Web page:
research papers\(\def\hfill{\hskip 5em}\def\hfil{\hskip 3em}\def\eqno#1{\hfil {#1}}\)

IUCrJ
Volume 8| Part 5| September 2021| Pages 823-832
ISSN: 2052-2525

Chasing the structural diversity of the transcription regulator Mycobacterium tuberculosis HigA2

crossmark logo

aCentre for Biomolecular Sciences, School of Pharmacy, University of Nottingham, Nottingham, United Kingdom, and bCollege of Pharmacy, Woosuk University, Wanju 55338, Republic of Korea
*Correspondence e-mail: hyojungkim@woosuk.ac.kr

Edited by Z.-J. Liu, Chinese Academy of Sciences, China (Received 26 May 2021; accepted 28 July 2021; online 24 August 2021)

Transcription factors are the primary regulators of gene expression and recognize specific DNA sequences under diverse physiological conditions. Although they are vital for many important cellular processes, it remains unclear when and how transcription factors and DNA interact. The antitoxin from a toxin–antitoxin system is an example of negative transcriptional autoregulation: during expression of the cognate toxin it is suppressed through binding to a specific DNA sequence. In the present study, the antitoxin HigA2 from Mycobacterium tuberculosis M37Rv was structurally examined. The crystal structure of M. tuberculosis HigA2 comprises three sections: an N-terminal autocleavage region, an α-helix bundle which contains an HTH motif, and a C-terminal β-lid. The N-terminal region is responsible for toxin binding, but was shown to cleave spontaneously in its absence. The HTH motif performs a key role in DNA binding, with the C-terminal β-lid influencing the interaction by mediating the distance between the motifs. However, M. tuberculosis HigA2 exhibits a unique coordination of the HTH motif and no DNA-binding activity is detected. Three crystal structures of M. tuberculosis HigA2 show a flexible alignment of the HTH motif, which implies that the motif undergoes structural rearrangement to interact with DNA. This study reveals the molecular mechanisms of how transcription factors interact with partner proteins or DNA.

1. Introduction

Bacterial gene regulation is controlled by a multitude of transcription factors that recognize specific DNA sequences and allow controlled cellular responses (Villard, 2004[Villard, J. (2004). Swiss Med. Wkly, 134, 571-579.]). Given their role in responding to environmental cues such as host colonization and virulence, transcription factors have been intensively studied as drug targets (Liu et al., 2015[Liu, Y., Zheng, W., Zhang, W., Chen, N., Liu, Y., Chen, L., Zhou, X., Chen, X., Zheng, H. & Li, X. (2015). Chem. Sci. 6, 745-751.]). Most transcription factors are multidomain proteins that possess a DNA-binding domain and an effector domain for ligand or protein interaction. There are many known structural motifs for DNA binding, including helix–turn–helix, zinc-finger, leucine-zipper and helix–loop–helix motifs. The simplest motif, helix–turn–helix (HTH), comprises two α-helices with a fixed angle permitting binding to the major groove of DNA (Luscombe et al., 2000[Luscombe, N. M., Austin, S. E., Berman, H. M. & Thornton, J. M. (2000). Genome Biol. 1, REVIEWS001.]). Since the amino-acid side chains of α-helices are solvent-accessible, they invariably make key interactions with DNA, with their composition influencing the specificity. HTH motif-containing proteins typically form dimers that strengthen their DNA interaction and can mirror the dyad symmetry of their binding site (Brennan & Matthews, 1989[Brennan, R. G. & Matthews, B. W. (1989). J. Biol. Chem. 264, 1903-1906.]).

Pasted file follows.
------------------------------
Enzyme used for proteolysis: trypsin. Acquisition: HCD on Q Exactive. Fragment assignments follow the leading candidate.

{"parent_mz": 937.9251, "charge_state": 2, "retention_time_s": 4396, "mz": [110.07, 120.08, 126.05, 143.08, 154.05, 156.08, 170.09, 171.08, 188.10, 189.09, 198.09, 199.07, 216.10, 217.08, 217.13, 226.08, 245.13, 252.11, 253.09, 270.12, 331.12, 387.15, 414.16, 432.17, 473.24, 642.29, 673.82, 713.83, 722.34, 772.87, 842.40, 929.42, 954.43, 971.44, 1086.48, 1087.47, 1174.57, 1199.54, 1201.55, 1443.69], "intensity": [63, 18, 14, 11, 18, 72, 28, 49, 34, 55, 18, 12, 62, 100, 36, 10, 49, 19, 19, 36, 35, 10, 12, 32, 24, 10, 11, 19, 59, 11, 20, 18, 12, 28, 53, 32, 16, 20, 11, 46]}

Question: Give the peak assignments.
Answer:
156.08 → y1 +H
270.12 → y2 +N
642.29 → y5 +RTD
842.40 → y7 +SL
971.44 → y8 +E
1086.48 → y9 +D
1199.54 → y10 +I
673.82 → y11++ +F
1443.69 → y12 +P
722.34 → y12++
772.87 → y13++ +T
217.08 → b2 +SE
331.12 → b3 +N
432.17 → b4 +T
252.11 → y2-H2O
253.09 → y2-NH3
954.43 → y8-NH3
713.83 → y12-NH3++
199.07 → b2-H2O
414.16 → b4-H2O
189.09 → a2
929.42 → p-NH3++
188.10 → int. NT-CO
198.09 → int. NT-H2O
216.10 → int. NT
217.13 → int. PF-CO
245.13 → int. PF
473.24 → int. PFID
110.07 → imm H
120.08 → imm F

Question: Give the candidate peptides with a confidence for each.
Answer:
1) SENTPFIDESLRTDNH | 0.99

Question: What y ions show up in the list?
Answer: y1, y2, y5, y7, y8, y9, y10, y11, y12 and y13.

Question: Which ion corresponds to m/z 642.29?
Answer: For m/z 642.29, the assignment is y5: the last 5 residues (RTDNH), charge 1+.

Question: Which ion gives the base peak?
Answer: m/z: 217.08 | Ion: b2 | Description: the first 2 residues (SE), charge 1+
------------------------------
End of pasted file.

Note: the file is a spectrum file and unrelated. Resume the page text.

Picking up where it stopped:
In the present study, we elucidated the crystal structure of Mycobacterium tuberculosis H37Rv HigA2 (hereafter referred to as MtHigA2), which contains an HTH motif (Sala et al., 2014[Sala, A., Bordes, P. & Genevaux, P. (2014). Toxins, 6, 1002-1020.]). HigB and HigA constitute a bacterial toxin–antitoxin (TA) system which is organized into a small operon. The HigA antitoxin represses the transcription of HigBA or forms a stable HigBA complex, thereby preventing the ribonuclease activity of the HigB toxin and the associated cytotoxic events. However, antitoxins are known to be actively degraded, with the liberated toxins leading to increased pathogenicity (Maisonneuve & Gerdes, 2014[Maisonneuve, E. & Gerdes, K. (2014). Cell, 157, 539-548.]; Schureck et al., 2016[Schureck, M. A., Repack, A., Miles, S. J., Marquez, J. & Dunham, C. M. (2016). Nucleic Acids Res. 44, 7944-7953.]). There are five well known TA systems based on their modes of interaction. Toxins bind to either RNA antitoxins (types I and III) or protein antitoxins (types II, IV and V) (Ghafourian et al., 2014[Ghafourian, S., Raftari, M., Sadeghifard, N. & Sekawi, Z. (2014). Curr. Issues Mol. Biol. 16, 9-14.]). Type II is well characterized and abundant, and functions by binding of the antitoxin protein to either the DNA or the toxin (Fraikin et al., 2020[Fraikin, N., Goormaghtigh, F. & Van Melderen, L. (2020). J. Bacteriol. 202, e00763-19.]). The HigBA system is a type II TA system that is found in many pathogens, including Pseudomonas aeruginosa, Proteus vulgaris, Vibrio cholerae, Streptococcus pneumoniae and M. tuberculosis (Kędzierska & Hayes, 2016[Kędzierska, B. & Hayes, F. (2016). Molecules, 21, 790.]).